Don't Kill The Mellinger

Twitter Tuesday: Chiefs rankings (and flaws), Royals priorities, playoff predictions

Updated: 2013-10-01T19:48:31Z

By SAM MELLINGER

The Kansas City Star

Didn’t realize this until reading Blair’s post at Ball Star: this was the 10th most wins for any team in Royals history, and the most for any team without George Brett or Frank White on it.

And to hear some of you tell it, they’d have won like 117 without Ned Yost. This is nonsense of course. Click here if you want a more reasoned look.

You also might’ve heard that the Chiefs won again, still undefeated, and a lot of this week has been and will be about people trying to figure out how good they really are. For whatever it’s worth, the Chiefs are…

- 10th in points scored, 16th in yards gained; second in points allowed, ninth in yards given up.

- eighth in Pro Football Reference’s Simple Rating System.

- 11th in Football Outsiders’ DAVE calculations.

- 21st in offense, first in defense, and second in special teams according to Pro Football Focus’ numbers^.

- 4th in Peter King’s rankings.

- No. 1 in the hearts of these gentlemen. This guy, too (apologies in advance).

- Presumably No. 32 in the hearts of these gentlemen.

^ For what it’s worth, these are the numbers that most seem to match what I see on the field.

This week’s eating recommendation are the tacos at Bichelmeyer Meats (only on Saturdays), and the reading recommendation is this piece on whether emotional intelligence can be taught. I know, it’s not sports. Sue me.

Let’s get to it. As always, thanks for your help and for reading.

Wait. Really?

I’m waiting to hear back, but their general policy is to hold off until the team beats someone good.

Considering that it’s on the road, and the Titans are 3-1 — their best win is at home against the Chargers; their loss was at the Texans in overtime — this is a much tougher game than any of us expected before the season. Jake Locker was really playing well (62.2 percent passing, six touchdowns, no interceptions) so his hip injury changes them, and I know Fitzpatrick has carved the Chiefs the last two years, but, c’mon. This is a break for the Chiefs.

So the parade committee is going to watch this weekend’s game carefully, with the idea of a conference call after the Texans game in three weeks and a possible weekend retreat after the game in Denver on Nov. 17.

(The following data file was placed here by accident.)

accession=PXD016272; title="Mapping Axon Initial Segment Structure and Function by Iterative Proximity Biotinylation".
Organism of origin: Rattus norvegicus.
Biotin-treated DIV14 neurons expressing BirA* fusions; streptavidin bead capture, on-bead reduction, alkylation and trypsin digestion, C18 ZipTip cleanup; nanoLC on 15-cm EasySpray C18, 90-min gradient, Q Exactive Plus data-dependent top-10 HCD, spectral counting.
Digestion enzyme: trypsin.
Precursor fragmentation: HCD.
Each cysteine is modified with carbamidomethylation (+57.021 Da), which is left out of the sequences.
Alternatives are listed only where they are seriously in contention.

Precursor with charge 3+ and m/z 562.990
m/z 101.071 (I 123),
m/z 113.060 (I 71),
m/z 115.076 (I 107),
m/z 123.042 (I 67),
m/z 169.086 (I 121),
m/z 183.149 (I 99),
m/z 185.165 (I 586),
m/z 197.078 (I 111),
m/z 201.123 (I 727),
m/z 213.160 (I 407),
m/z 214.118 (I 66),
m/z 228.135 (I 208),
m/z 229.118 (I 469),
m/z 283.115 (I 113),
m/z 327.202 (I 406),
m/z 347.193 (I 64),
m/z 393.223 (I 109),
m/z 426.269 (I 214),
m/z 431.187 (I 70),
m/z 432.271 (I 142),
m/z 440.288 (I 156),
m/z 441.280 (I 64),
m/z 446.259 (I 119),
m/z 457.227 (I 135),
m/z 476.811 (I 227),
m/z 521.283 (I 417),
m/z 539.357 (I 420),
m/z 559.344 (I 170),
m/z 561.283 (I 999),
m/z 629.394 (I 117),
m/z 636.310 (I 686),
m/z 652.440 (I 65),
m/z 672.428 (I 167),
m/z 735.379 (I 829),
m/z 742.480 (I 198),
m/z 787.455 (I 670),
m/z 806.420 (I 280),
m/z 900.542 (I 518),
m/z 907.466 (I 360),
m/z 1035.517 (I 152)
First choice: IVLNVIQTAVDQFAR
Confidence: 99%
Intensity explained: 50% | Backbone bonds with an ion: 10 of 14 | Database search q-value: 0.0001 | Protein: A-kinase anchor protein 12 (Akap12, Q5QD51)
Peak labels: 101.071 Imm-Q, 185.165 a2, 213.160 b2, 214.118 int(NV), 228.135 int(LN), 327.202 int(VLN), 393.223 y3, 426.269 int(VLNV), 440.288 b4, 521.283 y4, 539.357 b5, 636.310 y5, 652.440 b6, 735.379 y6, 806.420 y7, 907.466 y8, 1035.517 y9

But, seriously. Nobody’s looking that far ahead …

… oh.

After the last few years, I’d have figured you guys would want to savor every bit of this 4-0, and would be petitioning to play the Jaguars every week just because.

But, if you believe in these things at all: the Chiefs beat the Giants by 24 (at home) and the Broncos beat the Giants by 18 (on the road); the Chiefs beat the Eagles by 10 (on the road) and the Broncos beat the Eagles by 32 (at home).

And keep in mind, the Broncos are doing this without Champ Bailey and Von Miller.

I don’t know if that’s true, but I think this is: as fans we spend so much time watching an analyzing our team that it’s easy to forget sometimes that the other team is flawed, too.

I won’t use his name here, because it’s always been in casual conversation, but there’s someone I respect who’s been around the NFL for years and he often says, "Never underestimate how (crappy) the other team is."

The Chiefs have flaws. The offensive line isn’t getting as much of a push for the running game. Dwayne Bowe hasn’t had a great game yet. The offense hasn’t put together a lot of long touchdown drives. Their opponents are a combined 3-13.

But you know what?

They’re 4-0 because the defense has been terrific, the special teams mostly good^, and the offense hasn’t needed to do a whole lot besides protect a lead.

^ Punt blocking needs to be cleaned up.

No doubt about it.

Yeah, I know. But I’m not as sure as this next guy …

… like I say, a fair number of Kansas City sports fans expect a monster around every corner because, for a generation, there’s been a monster around every corner, like, well …

… Yup.

But to answer the earlier question, that would shock me. Not surprise me; shock me.

That Cardinals team last year was smoke and mirrors, like the 2003 Royals. It was just a matter of time.

Yeah. Pretty much. And I guess this is part of what I was talking about a few questions ago, in remembering that the other team has flaws, too. A lot of success in the NFL is about avoiding those bouts of incompetency. Don’t blow timeouts. Don’t make stupid turnovers. Don’t down the punt after running out of bounds. Don’t hold unless it’s necessary. Don’t forget which route to run. Don’t fumble.

I make fun of the line, because he said it all the time, but this is why a loss always meant Todd Haley would start his press conference off by saying, "we did too many of the things that get you beat."

You don’t always have to be great to win a game. Sometimes you just have to not be crappy.

It’s the old philosophy Marty Schottenheimer always had against the Raiders, but it works against other teams, too.

Everything’s working. Honestly, the Chiefs probably aren’t as good as they’ve shown. I mean, chances are they’re not going 19-0. But your point here is valid. They’re doing a good job with hidden yards during games, and the personnel has been upgraded to get that extra two percent.

Brings up a really good question, when you think about it …

… and all I can do is guess.

Coaching staffs: 6-10.

Quarterbacks: 5-11.

Slow your roll. I guess I don’t know how far back "I’ve seen" goes (though your picture there is obviously awesome), and I’m not trying to squash anybody’s optimism.

But can’t we wait until they beat a legitimate playoff-type team to crown ‘em?

Or do I need to break out this video clip?

Glad it’s spreading. The rules are simple, if vague: 1. if your guy does something awesome, in a way that decides or seriously changes a game, you are free to give him an F, or, 2. if your guy just does something you can use as an explanation of why you love sports. Like, for instance, Bo Jackson running on the outfield wall in Baltimore had nothing to do with the game’s outcome, but c’mon: